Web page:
Two riders have been placed under provisional suspension after their horses returned positive tests for prohibited substances, just before FEI President Ingmar De Vos announced a further push for awareness and education to prevent inadvertent positives.
Samples taken at a CEI1* 80km endurance event at Miramas in France on May 3 from the horse Buenaventura (FEI ID 104TD11/FRA), ridden by Candice Pilloni (FRA), returned positive for the banned substance Oxycodone, an opioid analgesic, and the Controlled Medication substance Lidocaine and its metabolite 3-Hydroxylidocaine, a local anaesthetic.
Samples taken at the North American Juniors and Young Riders Championships in Lexington (USA) on July 16 and 18 from the showjumper Why Not (FEI ID 102UA85), ridden by Sophie Simpson (USA), returned positive for the banned substance Capsaicin, a topical analgesic or irritant.
Both athletes have been provisionally suspended from the day of notification, August 31. Additionally, the two horses have been provisionally suspended for two months. The athletes and the horse owners have the opportunity for a preliminary hearing before the FEI Tribunal to request the lifting of the provisional suspensions.
In a statement released on Tuesday, Ingmar De Vos sent a strong message to the equestrian world on the importance of the FEI Clean Sport campaign, in the countdown to the rollout of the FEI’s global Equine Anti-Doping and Controlled Medication Programme (EADCMP) on January 1, 2016.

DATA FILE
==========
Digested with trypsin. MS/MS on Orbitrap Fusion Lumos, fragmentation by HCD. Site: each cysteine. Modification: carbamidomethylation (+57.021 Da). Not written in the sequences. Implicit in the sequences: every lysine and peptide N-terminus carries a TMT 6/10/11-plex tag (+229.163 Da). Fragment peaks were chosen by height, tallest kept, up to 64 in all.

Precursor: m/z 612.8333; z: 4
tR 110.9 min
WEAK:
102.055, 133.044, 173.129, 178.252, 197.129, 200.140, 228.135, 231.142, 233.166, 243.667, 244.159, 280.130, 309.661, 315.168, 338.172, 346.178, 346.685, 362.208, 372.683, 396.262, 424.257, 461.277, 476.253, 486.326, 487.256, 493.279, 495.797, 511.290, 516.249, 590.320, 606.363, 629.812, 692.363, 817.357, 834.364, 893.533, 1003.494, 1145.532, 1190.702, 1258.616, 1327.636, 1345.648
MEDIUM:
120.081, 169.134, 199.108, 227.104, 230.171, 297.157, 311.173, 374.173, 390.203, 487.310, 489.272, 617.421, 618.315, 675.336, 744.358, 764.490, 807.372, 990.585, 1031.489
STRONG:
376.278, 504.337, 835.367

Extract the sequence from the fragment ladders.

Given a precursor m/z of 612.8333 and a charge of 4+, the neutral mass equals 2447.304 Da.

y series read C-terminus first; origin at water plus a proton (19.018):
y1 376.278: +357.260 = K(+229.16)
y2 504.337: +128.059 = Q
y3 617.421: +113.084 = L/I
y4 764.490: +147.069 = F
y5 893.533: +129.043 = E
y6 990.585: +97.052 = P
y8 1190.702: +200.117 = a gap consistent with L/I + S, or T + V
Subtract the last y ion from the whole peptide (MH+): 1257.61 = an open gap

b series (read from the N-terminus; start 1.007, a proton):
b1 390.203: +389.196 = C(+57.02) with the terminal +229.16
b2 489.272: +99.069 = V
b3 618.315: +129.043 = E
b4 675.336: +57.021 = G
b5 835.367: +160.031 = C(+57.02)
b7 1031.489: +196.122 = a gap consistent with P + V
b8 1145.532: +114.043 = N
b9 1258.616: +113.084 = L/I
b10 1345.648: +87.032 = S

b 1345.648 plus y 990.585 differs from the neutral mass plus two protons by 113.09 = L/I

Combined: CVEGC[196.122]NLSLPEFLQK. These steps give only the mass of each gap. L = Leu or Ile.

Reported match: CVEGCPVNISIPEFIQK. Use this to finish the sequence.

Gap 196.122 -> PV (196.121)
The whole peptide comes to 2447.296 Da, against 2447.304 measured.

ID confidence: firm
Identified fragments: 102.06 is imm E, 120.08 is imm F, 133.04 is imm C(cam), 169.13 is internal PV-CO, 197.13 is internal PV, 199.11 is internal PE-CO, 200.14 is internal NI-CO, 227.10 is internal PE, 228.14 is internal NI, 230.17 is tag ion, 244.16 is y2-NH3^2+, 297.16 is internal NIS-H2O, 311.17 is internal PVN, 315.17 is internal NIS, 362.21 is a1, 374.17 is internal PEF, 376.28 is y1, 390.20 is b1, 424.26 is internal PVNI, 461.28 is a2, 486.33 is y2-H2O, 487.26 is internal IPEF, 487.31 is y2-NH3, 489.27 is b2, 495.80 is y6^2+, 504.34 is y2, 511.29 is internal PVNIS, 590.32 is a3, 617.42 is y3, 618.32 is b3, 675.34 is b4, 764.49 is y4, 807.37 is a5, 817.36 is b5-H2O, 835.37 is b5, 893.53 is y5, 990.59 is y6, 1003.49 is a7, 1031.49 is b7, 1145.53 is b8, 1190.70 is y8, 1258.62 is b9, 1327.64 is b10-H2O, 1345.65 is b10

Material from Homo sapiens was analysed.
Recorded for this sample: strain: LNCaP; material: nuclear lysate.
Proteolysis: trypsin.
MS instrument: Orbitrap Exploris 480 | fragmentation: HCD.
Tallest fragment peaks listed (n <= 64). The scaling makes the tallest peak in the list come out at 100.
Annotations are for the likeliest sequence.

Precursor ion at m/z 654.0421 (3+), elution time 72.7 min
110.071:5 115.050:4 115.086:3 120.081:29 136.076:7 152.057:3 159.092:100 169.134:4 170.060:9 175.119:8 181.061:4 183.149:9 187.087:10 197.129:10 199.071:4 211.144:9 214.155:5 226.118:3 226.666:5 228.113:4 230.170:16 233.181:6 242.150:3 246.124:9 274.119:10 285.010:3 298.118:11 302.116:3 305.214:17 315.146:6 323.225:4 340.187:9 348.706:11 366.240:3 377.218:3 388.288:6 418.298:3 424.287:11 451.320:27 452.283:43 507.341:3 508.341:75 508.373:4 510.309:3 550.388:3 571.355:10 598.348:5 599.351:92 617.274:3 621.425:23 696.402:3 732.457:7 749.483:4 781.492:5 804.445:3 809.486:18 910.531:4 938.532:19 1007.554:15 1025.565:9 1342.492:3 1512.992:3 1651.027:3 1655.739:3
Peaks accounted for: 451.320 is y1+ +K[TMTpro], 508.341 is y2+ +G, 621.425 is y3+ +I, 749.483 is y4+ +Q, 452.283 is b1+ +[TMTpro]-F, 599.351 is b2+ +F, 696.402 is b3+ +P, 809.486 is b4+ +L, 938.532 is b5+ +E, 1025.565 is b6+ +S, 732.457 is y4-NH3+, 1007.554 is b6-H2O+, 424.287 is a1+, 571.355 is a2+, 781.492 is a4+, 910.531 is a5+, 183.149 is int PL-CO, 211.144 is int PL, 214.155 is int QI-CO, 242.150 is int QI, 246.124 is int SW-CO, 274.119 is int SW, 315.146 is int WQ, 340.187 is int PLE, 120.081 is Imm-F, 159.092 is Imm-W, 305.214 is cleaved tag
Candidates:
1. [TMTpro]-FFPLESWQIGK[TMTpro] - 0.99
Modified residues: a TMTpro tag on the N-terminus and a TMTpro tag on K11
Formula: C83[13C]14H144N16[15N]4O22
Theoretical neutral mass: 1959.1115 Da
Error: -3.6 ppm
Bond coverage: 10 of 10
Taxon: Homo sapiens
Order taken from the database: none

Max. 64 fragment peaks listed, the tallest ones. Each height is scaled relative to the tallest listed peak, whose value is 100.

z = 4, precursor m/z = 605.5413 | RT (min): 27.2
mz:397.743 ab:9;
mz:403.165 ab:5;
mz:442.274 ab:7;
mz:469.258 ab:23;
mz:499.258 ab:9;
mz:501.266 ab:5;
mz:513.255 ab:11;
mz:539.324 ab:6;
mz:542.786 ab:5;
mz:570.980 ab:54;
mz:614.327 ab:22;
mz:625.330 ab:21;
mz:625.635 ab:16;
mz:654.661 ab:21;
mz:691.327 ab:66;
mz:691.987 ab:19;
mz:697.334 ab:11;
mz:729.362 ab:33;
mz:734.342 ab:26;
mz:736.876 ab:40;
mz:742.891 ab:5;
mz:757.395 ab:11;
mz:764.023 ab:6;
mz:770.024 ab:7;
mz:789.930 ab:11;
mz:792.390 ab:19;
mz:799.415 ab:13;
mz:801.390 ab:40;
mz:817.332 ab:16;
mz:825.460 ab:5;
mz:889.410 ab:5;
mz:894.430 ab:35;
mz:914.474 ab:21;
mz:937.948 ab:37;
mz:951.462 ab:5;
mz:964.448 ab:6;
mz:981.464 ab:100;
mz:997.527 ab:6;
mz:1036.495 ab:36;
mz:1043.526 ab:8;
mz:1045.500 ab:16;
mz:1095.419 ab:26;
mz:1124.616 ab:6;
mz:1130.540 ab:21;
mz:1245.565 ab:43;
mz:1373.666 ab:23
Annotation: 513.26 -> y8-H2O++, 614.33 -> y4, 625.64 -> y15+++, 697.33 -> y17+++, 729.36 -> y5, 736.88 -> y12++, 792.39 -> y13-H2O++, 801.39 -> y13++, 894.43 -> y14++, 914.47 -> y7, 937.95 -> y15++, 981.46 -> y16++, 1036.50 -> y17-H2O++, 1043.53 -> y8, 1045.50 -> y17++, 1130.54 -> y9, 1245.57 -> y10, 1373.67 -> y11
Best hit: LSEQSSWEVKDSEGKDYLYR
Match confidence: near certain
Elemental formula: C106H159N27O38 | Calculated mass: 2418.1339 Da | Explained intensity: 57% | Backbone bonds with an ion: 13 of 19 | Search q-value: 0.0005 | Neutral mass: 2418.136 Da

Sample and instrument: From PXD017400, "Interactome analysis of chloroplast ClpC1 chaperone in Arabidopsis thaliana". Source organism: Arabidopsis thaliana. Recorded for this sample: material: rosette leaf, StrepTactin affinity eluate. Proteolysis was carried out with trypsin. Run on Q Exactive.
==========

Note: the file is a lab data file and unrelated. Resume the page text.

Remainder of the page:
FEI Headquarters currently coordinates administration of the EADCMP in FEI Regional Groups I and II (Europe), while administration of the Programme in the rest of the world has been undertaken through national anti-doping programmes or National Federations (NFs). That will change at the beginning of next year when FEI HQ takes over administration of the worldwide Programme.
In advance of the implementation of the worldwide EADCMP, the FEI will upscale its awareness and education campaign amongst NFs, athletes and their entourages in order to prevent inadvertent positives.
“It is vital for the integrity of all sport that it is clean and fair, but it is even more important when there is an animal involved because of the welfare implications,” De Vos said.
“The FEI has a stringent anti-doping policy in place to protect horse welfare and maintain a level playing field. Horse welfare and fair play have always been and always will be two of the central pillars of the FEI.
“We have close to 4000 international events on the FEI calendar now, and as the international governing body, it is our responsibility to safeguard our athletes and the sport itself, and part of that is protecting our clean athletes. We have a rigorous testing policy and the FEI Prohibited Substances List contains over 1000 substances, so it is crucial that our athletes and their vets are aware of what they are giving their horses.
“Of course our horses have to be treated if they are injured or sick, but anything given to the horse must have been eliminated from the body of the horse by the time of competition so that we can maintain the integrity of our sport.
“Boosting awareness and education is key. Keep it clean is the message.”
Details on the two cases are available here.